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Soybean Aphid Thresholds: When does It Pay To Invest In Management Of This Insect?

The tiny soybean aphid has been bothersome to U.S. soybean farmers since it was first detected in the United States about 13 years ago. Left untreated in soybeans, this native-Asian insect can transmit viruses, as well as spread sooty mold, and cause yellow and wrinkled leaves, stunted plants and aborted pods, all of which can result in significant yield reduction.

After its rapid spread across most areas of the Midwestern soybean-growing region, researchers established an economic threshold for management of this insect. In 2005, they recommended that farmers treat their fields when infestations reach an average of 250 aphids per plant, when 80 percent of the plants have aphids, and if aphid populations were increasing.

In a recent webcast, Kelley Tilmon, Ph.D., soybean extension specialist at South Dakota State University, said she’s often asked if the economic threshold should be lower since soybean prices are now twice as high as when that threshold was developed.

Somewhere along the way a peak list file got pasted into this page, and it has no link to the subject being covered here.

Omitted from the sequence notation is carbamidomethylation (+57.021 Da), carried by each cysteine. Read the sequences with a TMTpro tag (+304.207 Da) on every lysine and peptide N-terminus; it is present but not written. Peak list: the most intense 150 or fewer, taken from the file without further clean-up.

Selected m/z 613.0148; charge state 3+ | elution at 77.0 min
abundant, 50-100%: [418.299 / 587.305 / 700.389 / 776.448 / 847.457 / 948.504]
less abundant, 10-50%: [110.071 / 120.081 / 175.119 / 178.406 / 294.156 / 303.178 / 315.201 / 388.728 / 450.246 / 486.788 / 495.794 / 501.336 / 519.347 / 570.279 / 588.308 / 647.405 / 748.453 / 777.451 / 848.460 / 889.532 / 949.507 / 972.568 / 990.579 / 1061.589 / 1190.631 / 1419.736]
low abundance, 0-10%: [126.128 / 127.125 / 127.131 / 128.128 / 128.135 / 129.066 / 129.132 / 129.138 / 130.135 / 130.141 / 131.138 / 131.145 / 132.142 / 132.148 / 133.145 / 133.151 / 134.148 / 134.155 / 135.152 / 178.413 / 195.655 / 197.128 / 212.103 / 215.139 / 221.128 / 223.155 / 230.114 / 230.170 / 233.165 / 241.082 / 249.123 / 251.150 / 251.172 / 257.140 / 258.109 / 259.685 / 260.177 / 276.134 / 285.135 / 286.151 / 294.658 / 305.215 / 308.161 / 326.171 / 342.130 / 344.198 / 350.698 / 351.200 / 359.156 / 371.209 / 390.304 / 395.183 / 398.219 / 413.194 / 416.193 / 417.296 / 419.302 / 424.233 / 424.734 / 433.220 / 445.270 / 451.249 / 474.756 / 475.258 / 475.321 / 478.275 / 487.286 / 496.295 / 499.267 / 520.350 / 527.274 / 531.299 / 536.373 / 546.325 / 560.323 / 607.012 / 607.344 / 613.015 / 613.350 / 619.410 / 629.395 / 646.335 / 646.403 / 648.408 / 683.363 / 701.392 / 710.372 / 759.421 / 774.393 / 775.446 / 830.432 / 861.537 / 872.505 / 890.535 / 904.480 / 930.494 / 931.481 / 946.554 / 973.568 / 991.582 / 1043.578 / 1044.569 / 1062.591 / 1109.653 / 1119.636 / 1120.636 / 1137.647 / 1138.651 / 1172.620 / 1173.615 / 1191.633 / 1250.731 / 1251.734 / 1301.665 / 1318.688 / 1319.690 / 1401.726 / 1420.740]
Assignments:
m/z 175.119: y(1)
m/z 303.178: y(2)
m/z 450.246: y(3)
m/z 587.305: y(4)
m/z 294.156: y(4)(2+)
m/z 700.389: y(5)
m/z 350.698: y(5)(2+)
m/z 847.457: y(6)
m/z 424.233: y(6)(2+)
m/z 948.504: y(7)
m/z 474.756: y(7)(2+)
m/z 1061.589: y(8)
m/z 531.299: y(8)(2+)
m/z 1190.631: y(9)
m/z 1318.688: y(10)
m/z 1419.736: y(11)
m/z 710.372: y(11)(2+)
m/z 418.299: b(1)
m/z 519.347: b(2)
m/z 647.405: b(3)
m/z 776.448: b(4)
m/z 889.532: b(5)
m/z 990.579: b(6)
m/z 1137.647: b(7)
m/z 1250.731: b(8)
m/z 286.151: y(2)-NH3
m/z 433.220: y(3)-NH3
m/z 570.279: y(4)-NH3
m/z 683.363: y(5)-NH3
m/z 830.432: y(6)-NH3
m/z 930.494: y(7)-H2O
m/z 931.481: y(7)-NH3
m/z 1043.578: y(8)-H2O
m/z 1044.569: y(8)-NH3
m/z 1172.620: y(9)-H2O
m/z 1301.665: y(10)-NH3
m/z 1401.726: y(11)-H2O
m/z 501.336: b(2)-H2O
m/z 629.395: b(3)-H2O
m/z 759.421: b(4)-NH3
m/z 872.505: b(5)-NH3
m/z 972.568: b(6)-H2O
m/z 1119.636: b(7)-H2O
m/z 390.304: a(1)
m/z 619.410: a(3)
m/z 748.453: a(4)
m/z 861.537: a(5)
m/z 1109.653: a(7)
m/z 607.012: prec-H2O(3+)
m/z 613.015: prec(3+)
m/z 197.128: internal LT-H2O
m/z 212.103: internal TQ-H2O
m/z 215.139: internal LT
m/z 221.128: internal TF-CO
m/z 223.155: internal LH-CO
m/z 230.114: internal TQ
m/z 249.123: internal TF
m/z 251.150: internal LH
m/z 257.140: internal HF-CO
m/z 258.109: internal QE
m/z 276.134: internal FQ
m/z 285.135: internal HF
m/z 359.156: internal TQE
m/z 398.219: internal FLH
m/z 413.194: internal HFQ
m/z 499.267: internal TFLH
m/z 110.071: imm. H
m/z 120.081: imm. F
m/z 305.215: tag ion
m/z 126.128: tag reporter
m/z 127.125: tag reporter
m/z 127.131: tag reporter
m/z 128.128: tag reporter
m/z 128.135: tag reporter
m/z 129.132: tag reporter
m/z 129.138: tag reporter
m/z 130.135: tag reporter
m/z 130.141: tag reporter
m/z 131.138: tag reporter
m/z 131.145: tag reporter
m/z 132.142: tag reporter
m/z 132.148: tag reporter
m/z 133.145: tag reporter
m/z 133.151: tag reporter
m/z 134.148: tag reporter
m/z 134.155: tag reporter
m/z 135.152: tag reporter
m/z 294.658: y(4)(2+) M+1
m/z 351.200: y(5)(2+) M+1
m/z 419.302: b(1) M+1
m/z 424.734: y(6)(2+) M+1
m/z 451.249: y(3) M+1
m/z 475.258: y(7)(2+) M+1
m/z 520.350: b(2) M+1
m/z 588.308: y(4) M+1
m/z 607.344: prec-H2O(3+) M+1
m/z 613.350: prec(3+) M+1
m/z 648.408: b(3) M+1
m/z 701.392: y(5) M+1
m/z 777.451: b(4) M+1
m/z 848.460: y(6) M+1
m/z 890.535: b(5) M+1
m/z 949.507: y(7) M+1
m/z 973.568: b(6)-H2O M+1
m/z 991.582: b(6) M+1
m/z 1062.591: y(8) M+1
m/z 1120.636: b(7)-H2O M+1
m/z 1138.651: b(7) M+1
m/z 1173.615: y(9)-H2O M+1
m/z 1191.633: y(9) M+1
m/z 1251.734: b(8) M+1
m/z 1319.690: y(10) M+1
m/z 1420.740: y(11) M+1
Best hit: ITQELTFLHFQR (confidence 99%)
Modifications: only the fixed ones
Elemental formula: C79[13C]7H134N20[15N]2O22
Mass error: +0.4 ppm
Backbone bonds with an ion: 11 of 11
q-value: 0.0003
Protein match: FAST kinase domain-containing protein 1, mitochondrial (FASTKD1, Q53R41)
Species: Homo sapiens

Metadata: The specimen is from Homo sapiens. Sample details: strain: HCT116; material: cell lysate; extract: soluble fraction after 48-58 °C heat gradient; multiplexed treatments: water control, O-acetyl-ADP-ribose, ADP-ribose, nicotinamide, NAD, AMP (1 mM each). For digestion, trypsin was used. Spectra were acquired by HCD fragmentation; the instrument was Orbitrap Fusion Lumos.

To answer this question, Tilmon first explains the following:

  • An economic threshold is the point where farmers make a decision to invest in management of an insect, disease or other pest to keep it from reaching the economic injury level (EIL).
  • It is sometimes known as the “action threshold,” since this is when farmers should begin to take action against the insect or disease.
  • The EIL is when the crop value lost to plant injury caused by the pest equals the cost of the treatment.
  • The EIL depends on crop values and management costs.

Using the original economic threshold levels, which includes older economic variables, the EIL was approximately 675 aphids per plant; leaving seven days to treat the crop. According to Tilmon, the EIL is now around 450 aphids per plant because of higher crop values and higher control costs. If farmers use the same action threshold with the new EIL, they now have only about three or four days to treat their crop.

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